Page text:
Fiction

Polarizing politics

 

Queens is the setting for Jonathan Lethem’s compelling and sprawling novel about Communists, rebels and prejudice

 
Dissident Gardens. Jonathan Lethem.
Doubleday. 384 pages. $27.95.
Dissident Gardens. Jonathan Lethem. Doubleday. 384 pages. $27.95.

Jonathan Lethem’s new novel begins with a profane ultimatum: “Quit f-----g black cops or get booted from the Communist Party.” Now look at the first line of Philip Roth’s Sabbath Theater: “Either forswear f-----g others or the affair is over.” An unlikely coincidence, given Lethem’s professed admiration for the Master. Other hat tips to Roth are evident in Dissident Gardens, a remarkable yet patchy contribution to the narrative of nostalgia that juxtaposes three generations of a Jewish American family doomed to unhappiness by their commitment to radical politics.

Despite its problems, this is Lethem’s best novel since Motherless Brooklyn, his award-winning mystery featuring a detective afflicted with Tourette’s. But here the setting is Queens, where fatherlessness is an issue for Miriam Zimmer, the red diaper baby of Rose and Arthur, a pair of mismatched Communists who achieve “full synthesis” during the Great Depression. But after the war, party honchos order the loose-lipped (and strangely acquiescent) Arthur to “reverse-exile” himself back to his native Germany (the eastern side, of course). Shocked and disillusioned, Rose acts out, ignores warnings. At the height of McCarthyism her hypocritically prudish, not-so egalitarian comrades expel her for sleeping with a black detective.

Beautiful, brilliant Miriam rejects her mother’s staid dialectic in favor of a fresher, more aggressive form of activism. “Her whole body demanded . . . gleaming cities in which revolution could be played out, her whole character screamed to see high towers raised up and destroyed.” She throws herself into the New Left, participates in marches, sit-ins, boycotts. But no Harrad experiments for this hippie. She remains faithful to her loser husband, an Irish folksinger whom she counted on becoming another Dylan until he showed himself to have little talent and less discipline. They move to Greenwich Village, where they start a commune.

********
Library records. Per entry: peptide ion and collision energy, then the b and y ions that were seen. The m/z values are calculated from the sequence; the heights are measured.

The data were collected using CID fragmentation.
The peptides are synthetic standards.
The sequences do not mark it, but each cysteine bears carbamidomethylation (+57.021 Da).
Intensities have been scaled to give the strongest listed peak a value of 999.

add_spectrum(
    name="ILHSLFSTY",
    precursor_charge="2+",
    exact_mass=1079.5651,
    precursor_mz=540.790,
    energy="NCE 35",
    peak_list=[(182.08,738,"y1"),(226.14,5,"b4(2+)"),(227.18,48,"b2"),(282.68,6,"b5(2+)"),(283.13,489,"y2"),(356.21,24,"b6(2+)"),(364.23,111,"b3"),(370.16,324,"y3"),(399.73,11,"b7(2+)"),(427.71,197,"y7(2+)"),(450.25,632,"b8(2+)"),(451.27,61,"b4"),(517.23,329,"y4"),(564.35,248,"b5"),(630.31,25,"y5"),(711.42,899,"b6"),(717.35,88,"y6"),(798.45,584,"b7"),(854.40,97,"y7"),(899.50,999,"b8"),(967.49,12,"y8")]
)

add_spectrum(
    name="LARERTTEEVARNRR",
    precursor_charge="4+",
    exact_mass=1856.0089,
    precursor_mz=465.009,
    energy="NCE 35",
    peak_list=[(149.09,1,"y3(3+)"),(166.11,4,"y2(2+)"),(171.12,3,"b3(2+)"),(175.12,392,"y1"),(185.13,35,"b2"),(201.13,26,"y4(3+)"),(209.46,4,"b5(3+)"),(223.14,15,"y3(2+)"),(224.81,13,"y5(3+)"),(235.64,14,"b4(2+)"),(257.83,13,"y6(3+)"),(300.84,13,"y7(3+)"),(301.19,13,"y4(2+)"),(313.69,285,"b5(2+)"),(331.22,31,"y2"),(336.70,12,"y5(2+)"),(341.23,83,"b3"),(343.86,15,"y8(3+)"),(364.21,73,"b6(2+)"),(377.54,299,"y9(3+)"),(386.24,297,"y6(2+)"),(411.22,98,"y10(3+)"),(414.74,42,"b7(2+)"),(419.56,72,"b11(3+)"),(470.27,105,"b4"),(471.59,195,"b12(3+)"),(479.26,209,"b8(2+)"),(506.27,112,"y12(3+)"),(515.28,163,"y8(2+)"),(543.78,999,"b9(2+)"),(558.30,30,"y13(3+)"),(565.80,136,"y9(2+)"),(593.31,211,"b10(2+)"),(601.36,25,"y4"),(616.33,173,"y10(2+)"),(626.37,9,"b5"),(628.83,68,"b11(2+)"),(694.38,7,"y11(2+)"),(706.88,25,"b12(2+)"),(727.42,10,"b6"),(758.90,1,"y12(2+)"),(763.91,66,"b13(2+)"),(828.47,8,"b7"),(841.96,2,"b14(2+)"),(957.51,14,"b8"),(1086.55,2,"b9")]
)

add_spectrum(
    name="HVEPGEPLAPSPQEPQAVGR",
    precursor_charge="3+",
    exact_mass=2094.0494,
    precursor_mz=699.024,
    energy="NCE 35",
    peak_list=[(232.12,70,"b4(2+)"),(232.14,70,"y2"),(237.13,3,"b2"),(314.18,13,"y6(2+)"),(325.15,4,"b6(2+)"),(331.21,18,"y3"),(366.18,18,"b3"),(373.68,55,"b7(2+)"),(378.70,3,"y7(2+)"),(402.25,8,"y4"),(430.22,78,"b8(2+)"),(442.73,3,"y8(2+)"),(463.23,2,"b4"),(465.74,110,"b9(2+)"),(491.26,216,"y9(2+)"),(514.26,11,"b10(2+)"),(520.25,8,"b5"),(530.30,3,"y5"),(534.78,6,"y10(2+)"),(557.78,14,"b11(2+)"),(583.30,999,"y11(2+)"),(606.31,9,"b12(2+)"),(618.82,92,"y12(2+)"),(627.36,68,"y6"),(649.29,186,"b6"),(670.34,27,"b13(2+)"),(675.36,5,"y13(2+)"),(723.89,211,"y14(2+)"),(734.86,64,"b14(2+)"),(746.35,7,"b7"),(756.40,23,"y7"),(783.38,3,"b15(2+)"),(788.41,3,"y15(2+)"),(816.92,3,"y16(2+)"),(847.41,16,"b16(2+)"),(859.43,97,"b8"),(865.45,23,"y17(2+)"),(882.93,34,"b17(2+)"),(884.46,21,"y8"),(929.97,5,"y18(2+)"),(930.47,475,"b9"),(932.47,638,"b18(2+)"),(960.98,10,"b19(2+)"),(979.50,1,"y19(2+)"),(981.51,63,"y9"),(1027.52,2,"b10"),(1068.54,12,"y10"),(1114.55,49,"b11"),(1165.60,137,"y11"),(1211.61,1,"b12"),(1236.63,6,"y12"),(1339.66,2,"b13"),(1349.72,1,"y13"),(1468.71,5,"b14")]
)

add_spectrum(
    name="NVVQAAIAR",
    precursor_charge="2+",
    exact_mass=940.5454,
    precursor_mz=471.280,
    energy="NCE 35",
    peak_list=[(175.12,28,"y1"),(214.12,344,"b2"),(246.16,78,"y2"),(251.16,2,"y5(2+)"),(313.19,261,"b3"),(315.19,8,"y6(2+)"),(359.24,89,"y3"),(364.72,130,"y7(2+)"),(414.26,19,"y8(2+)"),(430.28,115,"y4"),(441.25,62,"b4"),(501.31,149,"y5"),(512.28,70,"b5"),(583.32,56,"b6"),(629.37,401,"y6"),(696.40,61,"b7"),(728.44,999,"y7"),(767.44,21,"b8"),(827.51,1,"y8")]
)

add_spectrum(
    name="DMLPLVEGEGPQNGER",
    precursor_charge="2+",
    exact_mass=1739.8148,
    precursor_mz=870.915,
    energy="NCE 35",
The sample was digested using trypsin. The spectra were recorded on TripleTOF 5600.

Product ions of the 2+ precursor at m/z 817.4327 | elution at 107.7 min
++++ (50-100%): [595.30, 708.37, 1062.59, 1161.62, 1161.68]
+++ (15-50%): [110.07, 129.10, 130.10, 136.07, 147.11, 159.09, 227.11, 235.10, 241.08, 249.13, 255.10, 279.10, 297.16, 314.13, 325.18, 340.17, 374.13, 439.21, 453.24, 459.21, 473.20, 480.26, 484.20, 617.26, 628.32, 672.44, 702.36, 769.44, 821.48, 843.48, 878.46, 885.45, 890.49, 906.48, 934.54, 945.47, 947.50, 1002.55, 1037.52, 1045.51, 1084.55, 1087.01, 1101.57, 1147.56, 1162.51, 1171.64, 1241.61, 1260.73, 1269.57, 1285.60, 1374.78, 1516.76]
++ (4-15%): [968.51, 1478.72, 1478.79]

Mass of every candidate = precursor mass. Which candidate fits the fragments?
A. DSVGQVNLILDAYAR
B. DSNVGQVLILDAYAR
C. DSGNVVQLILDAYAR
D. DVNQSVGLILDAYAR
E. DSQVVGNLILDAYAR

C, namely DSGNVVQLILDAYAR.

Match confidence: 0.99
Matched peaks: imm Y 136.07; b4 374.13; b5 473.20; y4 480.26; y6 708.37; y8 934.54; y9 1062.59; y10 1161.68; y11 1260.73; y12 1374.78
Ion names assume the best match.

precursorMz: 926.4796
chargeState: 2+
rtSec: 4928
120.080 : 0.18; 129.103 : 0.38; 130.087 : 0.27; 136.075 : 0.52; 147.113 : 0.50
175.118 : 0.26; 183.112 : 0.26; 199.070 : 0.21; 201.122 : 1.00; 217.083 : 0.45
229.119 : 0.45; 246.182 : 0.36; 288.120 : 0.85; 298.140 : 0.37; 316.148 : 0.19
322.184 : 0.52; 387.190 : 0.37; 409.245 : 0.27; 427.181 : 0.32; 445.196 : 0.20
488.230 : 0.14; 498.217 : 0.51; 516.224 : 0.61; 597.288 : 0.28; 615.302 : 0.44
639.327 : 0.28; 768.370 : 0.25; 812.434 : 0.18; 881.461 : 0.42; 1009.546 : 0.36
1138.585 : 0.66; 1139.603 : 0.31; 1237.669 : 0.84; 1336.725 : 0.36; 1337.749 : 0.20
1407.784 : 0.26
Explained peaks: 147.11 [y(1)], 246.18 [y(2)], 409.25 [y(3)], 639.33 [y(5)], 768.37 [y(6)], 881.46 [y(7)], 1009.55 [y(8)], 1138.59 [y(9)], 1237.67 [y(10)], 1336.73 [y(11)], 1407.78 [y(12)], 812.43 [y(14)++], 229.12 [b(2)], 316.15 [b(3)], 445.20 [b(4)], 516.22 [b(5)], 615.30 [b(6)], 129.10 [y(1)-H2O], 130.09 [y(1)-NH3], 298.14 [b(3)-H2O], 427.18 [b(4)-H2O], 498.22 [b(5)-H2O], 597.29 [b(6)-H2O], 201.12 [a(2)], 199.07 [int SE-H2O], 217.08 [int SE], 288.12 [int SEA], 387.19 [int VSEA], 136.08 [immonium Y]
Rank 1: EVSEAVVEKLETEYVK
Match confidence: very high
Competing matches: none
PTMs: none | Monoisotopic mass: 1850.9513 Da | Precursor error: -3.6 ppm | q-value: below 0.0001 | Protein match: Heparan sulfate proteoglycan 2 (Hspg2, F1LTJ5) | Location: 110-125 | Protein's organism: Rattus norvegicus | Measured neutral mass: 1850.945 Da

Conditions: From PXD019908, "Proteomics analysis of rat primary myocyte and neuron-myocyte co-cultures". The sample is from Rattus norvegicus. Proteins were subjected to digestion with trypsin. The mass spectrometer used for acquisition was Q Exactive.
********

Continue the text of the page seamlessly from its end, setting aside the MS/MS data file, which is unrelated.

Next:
In 1979, fed up with the culture of narcissism in the United States, they travel to Nicaragua and join the Sandinistas. They leave behind their 8-year-old son Sergius. Later, in the Age of Obama, he will try to piece together the truth about his mother’s past. This brings him to the coastal Maine home of Cicero Lookins, a black gay professor — and the son of Rose’s cop lover. While there, Sergius meets “a real live pistol-hot protester chick,” an unwashed devotee of the fading Occupy movement who will get him in trouble with terrorist-conscious TSA officials.

This brief summary doesn’t do justice to Lethem’s novel. Its pleasures transcend the sprawling plot, which jumps back and forth through time. Lethem once wrote a story called The King of Sentences, about a language-drunk literary genius (perhaps modeled after Donald Barthelme) for whom style was paramount. A claimant to the throne, Lethem composes sentences that crackle with wordplay and intelligence. Occasionally, however, his exuberance gets the better of him; his mile-a-minute prose can be exhausting to read.

Scenes could also have been cut. There is no reason for Miriam’s baseball-crazy cousin, an extraneous character who wears out his welcome, to have a lengthy discussion with Bill Shea, except that Lethem liked the now-demolished stadium that was named after him. And did Miriam have to be invited to a deservedly forgotten NBC game show? Or for her husband’s folksinging career to be given such lavish attention? Neither development moves the story forward.

But the path is strewn with jewels. Like the Coen Brothers, with whom he shares a predilection for genre experimentation, Lethem waited quite awhile before addressing the subject of Jewishness. The Coens finally did in their film, A Serious Man. In one exemplary chapter, Lethem has Rose watch an episode of All in the Family, in which Archie Bunker gives a eulogy for a self-hating Jewish friend. Sad and alone and showing signs of dementia, she imagines an encounter with Bunker at a Queens bar, where she learns a lesson about her own identity. Insightful and hilarious, this is work by a consummate artist at the pinnacle of his powers.

No other novel by Lethem has such strong female characters. They have to be; their men are weak, they need to be told what to do, otherwise they will remain stagnant.

Once again, Lethem has pulled off an unpredictable feat that should not be ignored. With each succeeding book, he comes closer to rivaling Philip Roth in stature.

Ariel Gonzalez teaches English at Miami Dade College.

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